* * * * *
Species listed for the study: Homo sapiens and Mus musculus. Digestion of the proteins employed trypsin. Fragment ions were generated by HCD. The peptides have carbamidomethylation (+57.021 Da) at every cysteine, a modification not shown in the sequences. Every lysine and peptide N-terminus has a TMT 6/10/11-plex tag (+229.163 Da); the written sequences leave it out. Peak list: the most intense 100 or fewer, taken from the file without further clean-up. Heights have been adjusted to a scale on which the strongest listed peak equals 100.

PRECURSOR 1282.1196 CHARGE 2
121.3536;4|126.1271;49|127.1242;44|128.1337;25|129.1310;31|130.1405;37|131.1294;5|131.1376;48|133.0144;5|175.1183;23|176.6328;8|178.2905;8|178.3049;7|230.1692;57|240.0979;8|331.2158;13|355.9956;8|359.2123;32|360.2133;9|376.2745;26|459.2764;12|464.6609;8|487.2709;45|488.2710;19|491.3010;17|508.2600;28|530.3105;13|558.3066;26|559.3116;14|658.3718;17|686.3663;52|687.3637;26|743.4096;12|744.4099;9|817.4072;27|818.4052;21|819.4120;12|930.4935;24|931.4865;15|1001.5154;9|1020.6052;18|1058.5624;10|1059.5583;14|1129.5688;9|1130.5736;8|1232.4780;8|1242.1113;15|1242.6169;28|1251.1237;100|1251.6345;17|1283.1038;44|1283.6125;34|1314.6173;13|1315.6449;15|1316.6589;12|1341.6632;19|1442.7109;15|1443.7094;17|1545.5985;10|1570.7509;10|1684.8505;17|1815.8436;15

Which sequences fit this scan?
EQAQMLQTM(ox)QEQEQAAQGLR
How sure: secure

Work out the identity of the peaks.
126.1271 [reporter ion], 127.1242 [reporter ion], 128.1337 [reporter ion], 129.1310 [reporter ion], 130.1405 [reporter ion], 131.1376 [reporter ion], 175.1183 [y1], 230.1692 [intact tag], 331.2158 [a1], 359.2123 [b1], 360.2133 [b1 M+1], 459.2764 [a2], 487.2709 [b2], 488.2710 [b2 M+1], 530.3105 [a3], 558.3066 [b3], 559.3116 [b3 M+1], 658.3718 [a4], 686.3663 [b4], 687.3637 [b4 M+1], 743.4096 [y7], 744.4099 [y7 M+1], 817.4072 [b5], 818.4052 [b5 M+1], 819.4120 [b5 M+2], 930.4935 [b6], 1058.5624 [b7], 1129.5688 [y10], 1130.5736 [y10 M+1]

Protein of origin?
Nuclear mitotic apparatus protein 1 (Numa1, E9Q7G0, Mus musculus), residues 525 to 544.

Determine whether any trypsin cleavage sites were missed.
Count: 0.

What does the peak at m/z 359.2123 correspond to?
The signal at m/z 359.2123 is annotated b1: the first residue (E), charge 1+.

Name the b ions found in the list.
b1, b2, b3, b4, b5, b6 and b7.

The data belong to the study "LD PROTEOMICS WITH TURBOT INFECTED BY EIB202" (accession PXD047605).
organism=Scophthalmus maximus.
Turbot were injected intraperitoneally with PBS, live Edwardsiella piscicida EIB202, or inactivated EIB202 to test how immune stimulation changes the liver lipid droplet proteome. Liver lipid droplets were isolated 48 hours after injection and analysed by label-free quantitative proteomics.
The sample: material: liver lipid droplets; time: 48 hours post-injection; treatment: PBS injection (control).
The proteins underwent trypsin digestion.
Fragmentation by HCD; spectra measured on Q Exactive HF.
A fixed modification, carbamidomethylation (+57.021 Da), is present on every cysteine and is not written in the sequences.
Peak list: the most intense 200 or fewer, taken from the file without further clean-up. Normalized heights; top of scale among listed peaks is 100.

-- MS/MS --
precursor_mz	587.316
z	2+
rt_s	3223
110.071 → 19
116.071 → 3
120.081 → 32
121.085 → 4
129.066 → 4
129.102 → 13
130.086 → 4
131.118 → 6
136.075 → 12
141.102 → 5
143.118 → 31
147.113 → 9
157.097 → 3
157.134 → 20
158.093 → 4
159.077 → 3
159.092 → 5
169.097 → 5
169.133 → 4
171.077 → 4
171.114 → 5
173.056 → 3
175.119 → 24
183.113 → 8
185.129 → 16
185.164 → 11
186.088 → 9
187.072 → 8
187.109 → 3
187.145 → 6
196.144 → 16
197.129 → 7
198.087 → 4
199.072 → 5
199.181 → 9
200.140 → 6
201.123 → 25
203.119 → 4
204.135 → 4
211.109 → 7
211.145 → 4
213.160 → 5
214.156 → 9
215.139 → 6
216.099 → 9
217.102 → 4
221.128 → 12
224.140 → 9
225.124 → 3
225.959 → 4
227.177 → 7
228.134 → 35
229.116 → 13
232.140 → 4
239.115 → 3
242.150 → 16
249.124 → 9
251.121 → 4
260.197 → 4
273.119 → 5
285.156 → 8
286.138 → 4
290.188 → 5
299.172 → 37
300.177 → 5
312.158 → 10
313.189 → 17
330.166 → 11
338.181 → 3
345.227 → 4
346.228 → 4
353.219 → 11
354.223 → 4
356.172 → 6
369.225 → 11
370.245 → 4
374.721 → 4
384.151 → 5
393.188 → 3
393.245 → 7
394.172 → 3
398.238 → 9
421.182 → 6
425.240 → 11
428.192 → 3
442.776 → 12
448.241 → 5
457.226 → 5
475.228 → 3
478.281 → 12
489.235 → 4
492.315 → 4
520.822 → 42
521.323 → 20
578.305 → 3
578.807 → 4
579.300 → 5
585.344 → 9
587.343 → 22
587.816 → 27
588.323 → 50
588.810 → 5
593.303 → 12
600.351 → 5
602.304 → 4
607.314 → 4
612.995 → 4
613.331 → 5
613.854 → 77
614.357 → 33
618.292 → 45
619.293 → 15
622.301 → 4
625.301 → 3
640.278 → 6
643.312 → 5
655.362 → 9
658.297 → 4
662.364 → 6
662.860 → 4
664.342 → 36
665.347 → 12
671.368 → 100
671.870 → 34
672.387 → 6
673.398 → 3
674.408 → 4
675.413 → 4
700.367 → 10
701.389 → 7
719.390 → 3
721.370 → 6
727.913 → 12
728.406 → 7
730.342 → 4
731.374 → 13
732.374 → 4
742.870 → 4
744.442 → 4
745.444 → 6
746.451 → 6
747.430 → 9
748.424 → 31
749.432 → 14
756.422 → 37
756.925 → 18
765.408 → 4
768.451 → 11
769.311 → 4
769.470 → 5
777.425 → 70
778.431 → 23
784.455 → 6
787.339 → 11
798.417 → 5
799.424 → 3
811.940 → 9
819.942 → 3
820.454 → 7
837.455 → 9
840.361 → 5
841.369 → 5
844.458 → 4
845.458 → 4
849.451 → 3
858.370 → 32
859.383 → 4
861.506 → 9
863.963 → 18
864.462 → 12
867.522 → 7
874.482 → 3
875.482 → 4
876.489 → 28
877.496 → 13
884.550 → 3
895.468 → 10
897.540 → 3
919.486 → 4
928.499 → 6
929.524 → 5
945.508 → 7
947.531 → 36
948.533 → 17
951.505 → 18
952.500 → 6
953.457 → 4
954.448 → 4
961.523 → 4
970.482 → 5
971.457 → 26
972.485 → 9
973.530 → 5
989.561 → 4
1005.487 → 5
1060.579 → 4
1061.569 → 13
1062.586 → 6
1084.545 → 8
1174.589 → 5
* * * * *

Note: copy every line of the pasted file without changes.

Species listed for the study: Homo sapiens and Mus musculus. Digestion of the proteins employed trypsin. Fragment ions were generated by HCD. The peptides have carbamidomethylation (+57.021 Da) at every cysteine, a modification not shown in the sequences. Every lysine and peptide N-terminus has a TMT 6/10/11-plex tag (+229.163 Da); the written sequences leave it out. Peak list: the most intense 100 or fewer, taken from the file without further clean-up. Heights have been adjusted to a scale on which the strongest listed peak equals 100.

PRECURSOR 1282.1196 CHARGE 2
121.3536;4|126.1271;49|127.1242;44|128.1337;25|129.1310;31|130.1405;37|131.1294;5|131.1376;48|133.0144;5|175.1183;23|176.6328;8|178.2905;8|178.3049;7|230.1692;57|240.0979;8|331.2158;13|355.9956;8|359.2123;32|360.2133;9|376.2745;26|459.2764;12|464.6609;8|487.2709;45|488.2710;19|491.3010;17|508.2600;28|530.3105;13|558.3066;26|559.3116;14|658.3718;17|686.3663;52|687.3637;26|743.4096;12|744.4099;9|817.4072;27|818.4052;21|819.4120;12|930.4935;24|931.4865;15|1001.5154;9|1020.6052;18|1058.5624;10|1059.5583;14|1129.5688;9|1130.5736;8|1232.4780;8|1242.1113;15|1242.6169;28|1251.1237;100|1251.6345;17|1283.1038;44|1283.6125;34|1314.6173;13|1315.6449;15|1316.6589;12|1341.6632;19|1442.7109;15|1443.7094;17|1545.5985;10|1570.7509;10|1684.8505;17|1815.8436;15

Which sequences fit this scan?
EQAQMLQTM(ox)QEQEQAAQGLR
How sure: secure

Work out the identity of the peaks.
126.1271 [reporter ion], 127.1242 [reporter ion], 128.1337 [reporter ion], 129.1310 [reporter ion], 130.1405 [reporter ion], 131.1376 [reporter ion], 175.1183 [y1], 230.1692 [intact tag], 331.2158 [a1], 359.2123 [b1], 360.2133 [b1 M+1], 459.2764 [a2], 487.2709 [b2], 488.2710 [b2 M+1], 530.3105 [a3], 558.3066 [b3], 559.3116 [b3 M+1], 658.3718 [a4], 686.3663 [b4], 687.3637 [b4 M+1], 743.4096 [y7], 744.4099 [y7 M+1], 817.4072 [b5], 818.4052 [b5 M+1], 819.4120 [b5 M+2], 930.4935 [b6], 1058.5624 [b7], 1129.5688 [y10], 1130.5736 [y10 M+1]

Protein of origin?
Nuclear mitotic apparatus protein 1 (Numa1, E9Q7G0, Mus musculus), residues 525 to 544.

Determine whether any trypsin cleavage sites were missed.
Count: 0.

What does the peak at m/z 359.2123 correspond to?
The signal at m/z 359.2123 is annotated b1: the first residue (E), charge 1+.

Name the b ions found in the list.
b1, b2, b3, b4, b5, b6 and b7.

The data belong to the study "LD PROTEOMICS WITH TURBOT INFECTED BY EIB202" (accession PXD047605).
organism=Scophthalmus maximus.
Turbot were injected intraperitoneally with PBS, live Edwardsiella piscicida EIB202, or inactivated EIB202 to test how immune stimulation changes the liver lipid droplet proteome. Liver lipid droplets were isolated 48 hours after injection and analysed by label-free quantitative proteomics.
The sample: material: liver lipid droplets; time: 48 hours post-injection; treatment: PBS injection (control).
The proteins underwent trypsin digestion.
Fragmentation by HCD; spectra measured on Q Exactive HF.
A fixed modification, carbamidomethylation (+57.021 Da), is present on every cysteine and is not written in the sequences.
Peak list: the most intense 200 or fewer, taken from the file without further clean-up. Normalized heights; top of scale among listed peaks is 100.

-- MS/MS --
precursor_mz	587.316
z	2+
rt_s	3223
110.071 → 19
116.071 → 3
120.081 → 32
121.085 → 4
129.066 → 4
129.102 → 13
130.086 → 4
131.118 → 6
136.075 → 12
141.102 → 5
143.118 → 31
147.113 → 9
157.097 → 3
157.134 → 20
158.093 → 4
159.077 → 3
159.092 → 5
169.097 → 5
169.133 → 4
171.077 → 4
171.114 → 5
173.056 → 3
175.119 → 24
183.113 → 8
185.129 → 16
185.164 → 11
186.088 → 9
187.072 → 8
187.109 → 3
187.145 → 6
196.144 → 16
197.129 → 7
198.087 → 4
199.072 → 5
199.181 → 9
200.140 → 6
201.123 → 25
203.119 → 4
204.135 → 4
211.109 → 7
211.145 → 4
213.160 → 5
214.156 → 9
215.139 → 6
216.099 → 9
217.102 → 4
221.128 → 12
224.140 → 9
225.124 → 3
225.959 → 4
227.177 → 7
228.134 → 35
229.116 → 13
232.140 → 4
239.115 → 3
242.150 → 16
249.124 → 9
251.121 → 4
260.197 → 4
273.119 → 5
285.156 → 8
286.138 → 4
290.188 → 5
299.172 → 37
300.177 → 5
312.158 → 10
313.189 → 17
330.166 → 11
338.181 → 3
345.227 → 4
346.228 → 4
353.219 → 11
354.223 → 4
356.172 → 6
369.225 → 11
370.245 → 4
374.721 → 4
384.151 → 5
393.188 → 3
393.245 → 7
394.172 → 3
398.238 → 9
421.182 → 6
425.240 → 11
428.192 → 3
442.776 → 12
448.241 → 5
457.226 → 5
475.228 → 3
478.281 → 12
489.235 → 4
492.315 → 4
520.822 → 42
521.323 → 20
578.305 → 3
578.807 → 4
579.300 → 5
585.344 → 9
587.343 → 22
587.816 → 27
588.323 → 50
588.810 → 5
593.303 → 12
600.351 → 5
602.304 → 4
607.314 → 4
612.995 → 4
613.331 → 5
613.854 → 77
614.357 → 33
618.292 → 45
619.293 → 15
622.301 → 4
625.301 → 3
640.278 → 6
643.312 → 5
655.362 → 9
658.297 → 4
662.364 → 6
662.860 → 4
664.342 → 36
665.347 → 12
671.368 → 100
671.870 → 34
672.387 → 6
673.398 → 3
674.408 → 4
675.413 → 4
700.367 → 10
701.389 → 7
719.390 → 3
721.370 → 6
727.913 → 12
728.406 → 7
730.342 → 4
731.374 → 13
732.374 → 4
742.870 → 4
744.442 → 4
745.444 → 6
746.451 → 6
747.430 → 9
748.424 → 31
749.432 → 14
756.422 → 37
756.925 → 18
765.408 → 4
768.451 → 11
769.311 → 4
769.470 → 5
777.425 → 70
778.431 → 23
784.455 → 6
787.339 → 11
798.417 → 5
799.424 → 3
811.940 → 9
819.942 → 3
820.454 → 7
837.455 → 9
840.361 → 5
841.369 → 5
844.458 → 4
845.458 → 4
849.451 → 3
858.370 → 32
859.383 → 4
861.506 → 9
863.963 → 18
864.462 → 12
867.522 → 7
874.482 → 3
875.482 → 4
876.489 → 28
877.496 → 13
884.550 → 3
895.468 → 10
897.540 → 3
919.486 → 4
928.499 → 6
929.524 → 5
945.508 → 7
947.531 → 36
948.533 → 17
951.505 → 18
952.500 → 6
953.457 → 4
954.448 → 4
961.523 → 4
970.482 → 5
971.457 → 26
972.485 → 9
973.530 → 5
989.561 → 4
1005.487 → 5
1060.579 → 4
1061.569 → 13
1062.586 → 6
1084.545 → 8
1174.589 → 5